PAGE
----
a1 American University Washington College of Law and Duke Law School.
This paper examines the contract interpretation strategies adopted by the International Swaps and Derivatives Association (ISDA) for its credit derivatives contracts in the Greek sovereign debt crisis. We argue that the economic function of sovereign credit default swaps (CDS) after Greece is limited and uncertain, partly thanks to ISDA's insistence on textualist interpretation. Contract theory explanations for textualist preferences emphasise either transactional efficiency or relational factors, which do not fit ISDA or the derivatives market. We pose an alternative explanation: the embrace of textualism in this case may be a means for ISDA to reconcile the competing political demands from state regulators and its market constituents. We describe categories of contracts susceptible to such political demands, and consider when and why textualism might be the preferred response.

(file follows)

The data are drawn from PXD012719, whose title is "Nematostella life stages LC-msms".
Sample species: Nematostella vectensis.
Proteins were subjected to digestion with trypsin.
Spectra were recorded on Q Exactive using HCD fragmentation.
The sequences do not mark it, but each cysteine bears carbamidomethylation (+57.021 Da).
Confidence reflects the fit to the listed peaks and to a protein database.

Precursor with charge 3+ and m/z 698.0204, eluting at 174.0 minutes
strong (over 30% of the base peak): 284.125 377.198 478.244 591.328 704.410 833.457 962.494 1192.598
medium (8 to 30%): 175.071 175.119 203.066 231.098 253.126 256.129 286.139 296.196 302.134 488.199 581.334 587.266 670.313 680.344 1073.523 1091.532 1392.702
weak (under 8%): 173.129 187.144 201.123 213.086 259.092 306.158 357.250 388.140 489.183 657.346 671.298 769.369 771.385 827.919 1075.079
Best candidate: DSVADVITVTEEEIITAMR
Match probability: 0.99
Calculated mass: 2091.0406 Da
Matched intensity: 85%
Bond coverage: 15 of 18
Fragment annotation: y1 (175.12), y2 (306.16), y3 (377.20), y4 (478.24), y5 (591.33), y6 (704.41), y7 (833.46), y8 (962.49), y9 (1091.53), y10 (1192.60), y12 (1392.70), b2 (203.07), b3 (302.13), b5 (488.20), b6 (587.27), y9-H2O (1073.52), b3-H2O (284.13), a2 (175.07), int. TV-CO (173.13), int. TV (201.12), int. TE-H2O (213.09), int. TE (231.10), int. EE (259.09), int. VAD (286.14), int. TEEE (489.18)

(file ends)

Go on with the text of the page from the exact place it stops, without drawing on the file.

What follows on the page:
* We are grateful to the organisers of and participants in the conference and workshop on OTC derivatives regulation at the University College Dublin, and especially to John Biggins and Colin Scott for their immense patience and support. We thank Emilios Avgouleas, Lisa Bernstein, Joseph Blocher, William Bratton, Lee Buchheit, Stephen Choi, GuyLaine Charles, Kevin Davis, Robert Ellickson, Erik Gerding, Ben Heller, Robert Kahn, Gregory Klass, Kimberly Krawiec, Donald Langevoort, Adam Levitin, Barak Richman, Felix Salmon, Daniel Schwarcz, Robert Scott, David Snyder, Robert Thompson, Holland West, and participants in workshops at Georgetown Law and American University Washington College of Law for helpful comments and insights.